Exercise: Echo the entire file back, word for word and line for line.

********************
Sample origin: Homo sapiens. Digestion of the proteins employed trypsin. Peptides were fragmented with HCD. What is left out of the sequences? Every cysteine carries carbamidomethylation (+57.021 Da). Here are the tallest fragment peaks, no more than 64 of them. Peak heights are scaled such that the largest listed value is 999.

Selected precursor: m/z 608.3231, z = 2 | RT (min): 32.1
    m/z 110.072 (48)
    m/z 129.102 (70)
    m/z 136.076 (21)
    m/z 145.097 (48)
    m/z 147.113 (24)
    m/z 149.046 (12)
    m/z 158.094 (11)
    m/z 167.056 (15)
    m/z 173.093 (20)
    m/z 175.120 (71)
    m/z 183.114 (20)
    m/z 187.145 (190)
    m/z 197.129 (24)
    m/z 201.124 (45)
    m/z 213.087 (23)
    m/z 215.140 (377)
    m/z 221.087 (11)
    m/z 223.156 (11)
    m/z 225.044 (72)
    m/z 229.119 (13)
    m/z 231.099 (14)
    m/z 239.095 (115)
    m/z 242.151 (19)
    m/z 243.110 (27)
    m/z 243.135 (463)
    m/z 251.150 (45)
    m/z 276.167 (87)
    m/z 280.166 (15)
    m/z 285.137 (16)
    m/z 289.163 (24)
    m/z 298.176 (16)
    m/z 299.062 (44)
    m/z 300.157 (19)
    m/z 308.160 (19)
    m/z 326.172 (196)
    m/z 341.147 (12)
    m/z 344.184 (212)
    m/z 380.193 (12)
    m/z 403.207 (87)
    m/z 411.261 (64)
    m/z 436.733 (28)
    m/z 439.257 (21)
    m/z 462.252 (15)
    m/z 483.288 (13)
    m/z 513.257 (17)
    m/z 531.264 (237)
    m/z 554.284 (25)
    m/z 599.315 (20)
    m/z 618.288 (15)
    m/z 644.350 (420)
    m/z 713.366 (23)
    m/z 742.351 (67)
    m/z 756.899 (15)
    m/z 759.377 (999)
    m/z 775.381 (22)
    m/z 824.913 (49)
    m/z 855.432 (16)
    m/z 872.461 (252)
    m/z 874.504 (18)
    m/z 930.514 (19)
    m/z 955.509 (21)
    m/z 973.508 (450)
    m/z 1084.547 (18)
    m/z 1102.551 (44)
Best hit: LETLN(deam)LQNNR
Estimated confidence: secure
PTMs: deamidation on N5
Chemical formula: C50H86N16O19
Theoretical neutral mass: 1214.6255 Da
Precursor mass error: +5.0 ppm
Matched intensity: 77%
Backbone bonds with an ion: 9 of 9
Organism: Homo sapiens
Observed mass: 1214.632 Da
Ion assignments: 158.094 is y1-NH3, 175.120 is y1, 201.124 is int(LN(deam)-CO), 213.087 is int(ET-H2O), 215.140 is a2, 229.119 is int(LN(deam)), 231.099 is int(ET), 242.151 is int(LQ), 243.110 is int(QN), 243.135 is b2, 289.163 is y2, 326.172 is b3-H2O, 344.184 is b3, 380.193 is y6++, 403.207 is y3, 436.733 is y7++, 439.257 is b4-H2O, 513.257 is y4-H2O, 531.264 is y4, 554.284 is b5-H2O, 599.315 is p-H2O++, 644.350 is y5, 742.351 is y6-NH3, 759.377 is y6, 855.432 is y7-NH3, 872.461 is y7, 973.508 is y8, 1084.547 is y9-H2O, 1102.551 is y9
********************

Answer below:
Sample origin: Homo sapiens. Digestion of the proteins employed trypsin. Peptides were fragmented with HCD. What is left out of the sequences? Every cysteine carries carbamidomethylation (+57.021 Da). Here are the tallest fragment peaks, no more than 64 of them. Peak heights are scaled such that the largest listed value is 999.

Selected precursor: m/z 608.3231, z = 2 | RT (min): 32.1
    m/z 110.072 (48)
    m/z 129.102 (70)
    m/z 136.076 (21)
    m/z 145.097 (48)
    m/z 147.113 (24)
    m/z 149.046 (12)
    m/z 158.094 (11)
    m/z 167.056 (15)
    m/z 173.093 (20)
    m/z 175.120 (71)
    m/z 183.114 (20)
    m/z 187.145 (190)
    m/z 197.129 (24)
    m/z 201.124 (45)
    m/z 213.087 (23)
    m/z 215.140 (377)
    m/z 221.087 (11)
    m/z 223.156 (11)
    m/z 225.044 (72)
    m/z 229.119 (13)
    m/z 231.099 (14)
    m/z 239.095 (115)
    m/z 242.151 (19)
    m/z 243.110 (27)
    m/z 243.135 (463)
    m/z 251.150 (45)
    m/z 276.167 (87)
    m/z 280.166 (15)
    m/z 285.137 (16)
    m/z 289.163 (24)
    m/z 298.176 (16)
    m/z 299.062 (44)
    m/z 300.157 (19)
    m/z 308.160 (19)
    m/z 326.172 (196)
    m/z 341.147 (12)
    m/z 344.184 (212)
    m/z 380.193 (12)
    m/z 403.207 (87)
    m/z 411.261 (64)
    m/z 436.733 (28)
    m/z 439.257 (21)
    m/z 462.252 (15)
    m/z 483.288 (13)
    m/z 513.257 (17)
    m/z 531.264 (237)
    m/z 554.284 (25)
    m/z 599.315 (20)
    m/z 618.288 (15)
    m/z 644.350 (420)
    m/z 713.366 (23)
    m/z 742.351 (67)
    m/z 756.899 (15)
    m/z 759.377 (999)
    m/z 775.381 (22)
    m/z 824.913 (49)
    m/z 855.432 (16)
    m/z 872.461 (252)
    m/z 874.504 (18)
    m/z 930.514 (19)
    m/z 955.509 (21)
    m/z 973.508 (450)
    m/z 1084.547 (18)
    m/z 1102.551 (44)
Best hit: LETLN(deam)LQNNR
Estimated confidence: secure
PTMs: deamidation on N5
Chemical formula: C50H86N16O19
Theoretical neutral mass: 1214.6255 Da
Precursor mass error: +5.0 ppm
Matched intensity: 77%
Backbone bonds with an ion: 9 of 9
Organism: Homo sapiens
Observed mass: 1214.632 Da
Ion assignments: 158.094 is y1-NH3, 175.120 is y1, 201.124 is int(LN(deam)-CO), 213.087 is int(ET-H2O), 215.140 is a2, 229.119 is int(LN(deam)), 231.099 is int(ET), 242.151 is int(LQ), 243.110 is int(QN), 243.135 is b2, 289.163 is y2, 326.172 is b3-H2O, 344.184 is b3, 380.193 is y6++, 403.207 is y3, 436.733 is y7++, 439.257 is b4-H2O, 513.257 is y4-H2O, 531.264 is y4, 554.284 is b5-H2O, 599.315 is p-H2O++, 644.350 is y5, 742.351 is y6-NH3, 759.377 is y6, 855.432 is y7-NH3, 872.461 is y7, 973.508 is y8, 1084.547 is y9-H2O, 1102.551 is y9